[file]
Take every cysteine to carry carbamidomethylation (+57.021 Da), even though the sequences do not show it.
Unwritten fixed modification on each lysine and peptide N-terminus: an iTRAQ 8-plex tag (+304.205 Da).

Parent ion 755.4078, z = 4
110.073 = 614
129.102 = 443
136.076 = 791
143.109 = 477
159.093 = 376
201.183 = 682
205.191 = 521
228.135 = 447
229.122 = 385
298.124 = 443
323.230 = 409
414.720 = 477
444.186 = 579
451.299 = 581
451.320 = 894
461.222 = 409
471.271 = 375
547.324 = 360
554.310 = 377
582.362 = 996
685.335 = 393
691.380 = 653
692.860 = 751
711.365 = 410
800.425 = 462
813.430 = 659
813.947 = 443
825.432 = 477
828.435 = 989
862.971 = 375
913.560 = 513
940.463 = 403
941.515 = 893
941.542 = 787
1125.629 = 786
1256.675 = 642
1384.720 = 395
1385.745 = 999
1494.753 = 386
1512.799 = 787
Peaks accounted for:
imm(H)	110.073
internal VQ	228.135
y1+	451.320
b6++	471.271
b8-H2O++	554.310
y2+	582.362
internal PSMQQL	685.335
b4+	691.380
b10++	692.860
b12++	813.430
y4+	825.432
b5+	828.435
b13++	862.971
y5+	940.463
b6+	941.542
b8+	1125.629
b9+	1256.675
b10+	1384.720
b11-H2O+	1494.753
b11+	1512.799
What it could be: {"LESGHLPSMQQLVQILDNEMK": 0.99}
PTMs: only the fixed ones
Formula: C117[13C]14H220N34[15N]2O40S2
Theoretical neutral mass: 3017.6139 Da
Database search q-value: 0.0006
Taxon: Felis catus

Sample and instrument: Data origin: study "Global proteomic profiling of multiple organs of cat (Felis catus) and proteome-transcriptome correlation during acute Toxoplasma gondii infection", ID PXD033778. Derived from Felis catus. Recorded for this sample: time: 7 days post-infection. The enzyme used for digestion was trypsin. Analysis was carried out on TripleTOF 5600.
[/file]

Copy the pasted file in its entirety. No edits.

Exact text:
Take every cysteine to carry carbamidomethylation (+57.021 Da), even though the sequences do not show it.
Unwritten fixed modification on each lysine and peptide N-terminus: an iTRAQ 8-plex tag (+304.205 Da).

Parent ion 755.4078, z = 4
110.073 = 614
129.102 = 443
136.076 = 791
143.109 = 477
159.093 = 376
201.183 = 682
205.191 = 521
228.135 = 447
229.122 = 385
298.124 = 443
323.230 = 409
414.720 = 477
444.186 = 579
451.299 = 581
451.320 = 894
461.222 = 409
471.271 = 375
547.324 = 360
554.310 = 377
582.362 = 996
685.335 = 393
691.380 = 653
692.860 = 751
711.365 = 410
800.425 = 462
813.430 = 659
813.947 = 443
825.432 = 477
828.435 = 989
862.971 = 375
913.560 = 513
940.463 = 403
941.515 = 893
941.542 = 787
1125.629 = 786
1256.675 = 642
1384.720 = 395
1385.745 = 999
1494.753 = 386
1512.799 = 787
Peaks accounted for:
imm(H)	110.073
internal VQ	228.135
y1+	451.320
b6++	471.271
b8-H2O++	554.310
y2+	582.362
internal PSMQQL	685.335
b4+	691.380
b10++	692.860
b12++	813.430
y4+	825.432
b5+	828.435
b13++	862.971
y5+	940.463
b6+	941.542
b8+	1125.629
b9+	1256.675
b10+	1384.720
b11-H2O+	1494.753
b11+	1512.799
What it could be: {"LESGHLPSMQQLVQILDNEMK": 0.99}
PTMs: only the fixed ones
Formula: C117[13C]14H220N34[15N]2O40S2
Theoretical neutral mass: 3017.6139 Da
Database search q-value: 0.0006
Taxon: Felis catus

Sample and instrument: Data origin: study "Global proteomic profiling of multiple organs of cat (Felis catus) and proteome-transcriptome correlation during acute Toxoplasma gondii infection", ID PXD033778. Derived from Felis catus. Recorded for this sample: time: 7 days post-infection. The enzyme used for digestion was trypsin. Analysis was carried out on TripleTOF 5600.